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The March 19 Federal Budget: Implications for Business

Reports on the budget and the government spin on it have largely been focused on the tax benefits for families and individuals. Reports on business impacts have been sketchy and have tended to focus on what was not in or what businesses got hurt. This brief attempts to illuminate some of the positive business impacts that have not been highlighted in press and government reports.

Taxes: While the oft-rumoured capital gains changes did not appear, the budget did raise the lifetime capital gain exemption for small business to $750,000. There were also significant changes to the capital cost allowance provision, particularly as it affects property used for manufacturing and business purposes, for computers and for specialized investments including investments in LNG (Liquefied Natural Gas) infrastructure.

Also present are new incentives and capital available for ethanol production and new tax penalties and incentives for specified fuel inefficient and fuel efficient vehicles. Also widely reported are the “tax fairness” provisions imposed upon deductibility for foreign affiliates and offshore investments.

Education and Research and Development: This budget carries forward and improves most of the Liberal third party funding allocations to the granting councils and related organizations. However, commitments are made to make R and D tax programming more sensitive to business concerns and there is a new overlay of decision-making processes that will encourage the funding of research that has more commercialization prospects and direct business involvement. Business-led requests for funding will be a key component for success.

Direct Government Spending: Surprisingly there is very little new investment in the military with the exception of new programs for veterans. The Coast Guard did receive an additional $324 million for 4 new mid-shore vessels and 2 fisheries research vessels.

Regulatory Burden and Organizational issues: Marginal changes will be made to reduce tax filing and tax remittance frequency for very small businesses. Competition policy will be reviewed and a performance based approach to expenditure management and regulatory impact assessments will be introduced. A major projects office will be set up to facilitate a faster and more efficient government approvals process. Export Development Canada will be given additional funds to directly invest in select projects; and new Free Trade Agreements will be sought.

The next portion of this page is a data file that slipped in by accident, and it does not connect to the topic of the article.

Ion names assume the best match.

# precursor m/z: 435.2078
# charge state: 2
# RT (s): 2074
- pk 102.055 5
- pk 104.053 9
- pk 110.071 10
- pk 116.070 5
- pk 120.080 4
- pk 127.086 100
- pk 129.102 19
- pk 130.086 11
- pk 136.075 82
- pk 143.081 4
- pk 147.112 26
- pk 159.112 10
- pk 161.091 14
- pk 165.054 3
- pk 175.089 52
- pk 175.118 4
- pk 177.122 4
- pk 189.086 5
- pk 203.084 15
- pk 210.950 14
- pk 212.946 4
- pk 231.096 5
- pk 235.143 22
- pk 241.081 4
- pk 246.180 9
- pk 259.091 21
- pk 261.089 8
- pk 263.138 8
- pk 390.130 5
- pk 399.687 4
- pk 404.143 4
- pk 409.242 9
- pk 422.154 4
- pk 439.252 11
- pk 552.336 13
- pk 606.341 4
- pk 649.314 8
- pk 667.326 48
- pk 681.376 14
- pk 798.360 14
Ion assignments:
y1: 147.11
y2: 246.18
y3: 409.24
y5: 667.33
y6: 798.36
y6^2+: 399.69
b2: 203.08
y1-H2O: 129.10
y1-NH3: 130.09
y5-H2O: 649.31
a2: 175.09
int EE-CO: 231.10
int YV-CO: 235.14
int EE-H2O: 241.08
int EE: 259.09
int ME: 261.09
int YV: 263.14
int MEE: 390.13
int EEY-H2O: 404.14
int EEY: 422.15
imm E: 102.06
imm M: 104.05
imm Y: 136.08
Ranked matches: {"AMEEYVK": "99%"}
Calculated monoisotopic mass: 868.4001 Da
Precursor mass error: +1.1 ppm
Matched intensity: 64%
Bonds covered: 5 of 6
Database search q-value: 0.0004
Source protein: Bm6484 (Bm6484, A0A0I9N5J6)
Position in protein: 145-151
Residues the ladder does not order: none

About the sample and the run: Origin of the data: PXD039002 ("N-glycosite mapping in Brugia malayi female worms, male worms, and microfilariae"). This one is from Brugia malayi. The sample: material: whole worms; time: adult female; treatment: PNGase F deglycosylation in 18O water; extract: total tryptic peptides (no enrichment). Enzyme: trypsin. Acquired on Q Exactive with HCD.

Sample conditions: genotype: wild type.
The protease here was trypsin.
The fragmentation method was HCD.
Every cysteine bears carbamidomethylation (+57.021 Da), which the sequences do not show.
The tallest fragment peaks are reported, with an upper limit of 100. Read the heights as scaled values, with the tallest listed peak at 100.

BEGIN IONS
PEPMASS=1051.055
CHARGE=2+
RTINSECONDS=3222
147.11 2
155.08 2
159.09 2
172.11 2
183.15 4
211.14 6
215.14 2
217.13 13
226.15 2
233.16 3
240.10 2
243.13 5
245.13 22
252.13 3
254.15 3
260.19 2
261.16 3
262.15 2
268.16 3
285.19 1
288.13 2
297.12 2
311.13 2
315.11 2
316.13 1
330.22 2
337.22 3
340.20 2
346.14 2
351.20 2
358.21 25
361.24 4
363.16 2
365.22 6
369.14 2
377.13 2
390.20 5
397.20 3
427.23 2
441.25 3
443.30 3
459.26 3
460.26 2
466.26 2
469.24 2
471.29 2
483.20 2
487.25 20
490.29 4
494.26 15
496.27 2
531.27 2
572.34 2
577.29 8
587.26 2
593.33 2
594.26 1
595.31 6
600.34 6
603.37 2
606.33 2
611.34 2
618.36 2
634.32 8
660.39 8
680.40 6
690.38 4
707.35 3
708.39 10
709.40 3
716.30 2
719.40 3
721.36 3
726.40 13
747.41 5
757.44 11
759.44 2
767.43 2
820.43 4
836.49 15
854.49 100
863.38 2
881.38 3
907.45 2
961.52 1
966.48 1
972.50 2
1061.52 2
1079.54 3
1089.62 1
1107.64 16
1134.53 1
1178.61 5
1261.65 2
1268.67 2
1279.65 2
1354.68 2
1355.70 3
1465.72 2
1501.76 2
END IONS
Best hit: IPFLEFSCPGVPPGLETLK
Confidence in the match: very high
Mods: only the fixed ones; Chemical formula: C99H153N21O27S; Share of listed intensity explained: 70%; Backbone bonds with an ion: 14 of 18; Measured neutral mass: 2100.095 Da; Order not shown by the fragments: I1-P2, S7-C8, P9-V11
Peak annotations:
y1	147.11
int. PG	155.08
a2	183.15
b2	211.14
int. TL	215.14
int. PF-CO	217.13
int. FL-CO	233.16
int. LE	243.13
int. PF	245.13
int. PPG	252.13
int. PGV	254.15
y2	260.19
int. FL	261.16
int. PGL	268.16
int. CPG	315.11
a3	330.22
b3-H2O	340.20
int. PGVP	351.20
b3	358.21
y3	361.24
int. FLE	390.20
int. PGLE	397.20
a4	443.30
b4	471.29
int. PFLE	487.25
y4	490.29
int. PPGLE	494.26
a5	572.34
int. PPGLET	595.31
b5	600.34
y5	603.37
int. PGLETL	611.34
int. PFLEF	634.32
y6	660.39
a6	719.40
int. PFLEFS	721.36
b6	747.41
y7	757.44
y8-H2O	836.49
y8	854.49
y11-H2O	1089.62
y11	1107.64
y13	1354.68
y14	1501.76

Infrastructure: This is an area where we expect to see significant change and where significant new opportunities will emerge for private sector project proponents. A new “Building Canada” Fund will be set up and the dollars allocated regionally on a per capita basis. Amounting to $8.8 billion over 7 years - this fund will focus on core national highway, public transit, sewage treatment and small scale municipal projects such as cultural and recreational facilities.

Government proponents must demonstrate that they have considered Public Private Partnership (P3) approaches to funding. A “Gateways and Border Crossing” Fund will be established ($2.1 Billion) for the purposes of funding gateway and border infrastructure, excluding the Pacific Gateway but including the Atlantic Gateway. Projects will be awarded on a merit basis. A National P3 office will be established to consider any projects brought forward by the private or public sectors. This office will administer a “National fund for P3s” that will contribute up to 25% of the cost of innovative Public Private Partnerships. Total allocation for this expenditure is $1.26 billion. The Asia-Pacific and Corridor Initiative will receive its own $1 billion allocation for roads, highways and road-rail grade separation. Additionally, each province will receive $25 million per year for national priorities, priorities designated as gateways, roads and bridges. Over the 7 year life, this program will fund $2.275 billion in new initiatives.

These new funds are allocated on top of the $17.6 billion Core Gas tax and GST rebate funding. The 2007 budget provides for sunsetting allocations from previous Liberal government infrastructure programs and incorporates Budget 2006 Infrastructure commitments into the new funding envelopes and formulae.

Conclusion:

Significant changes have been made to infrastructure funding programs. There is a clear focus on transportation, environmental and border infrastructure. Business-led initiatives for R and D and university research could receive preference. The Capital Cost allowance improvements for property, manufacturing and selected investments could have beneficial impacts on business investment.

 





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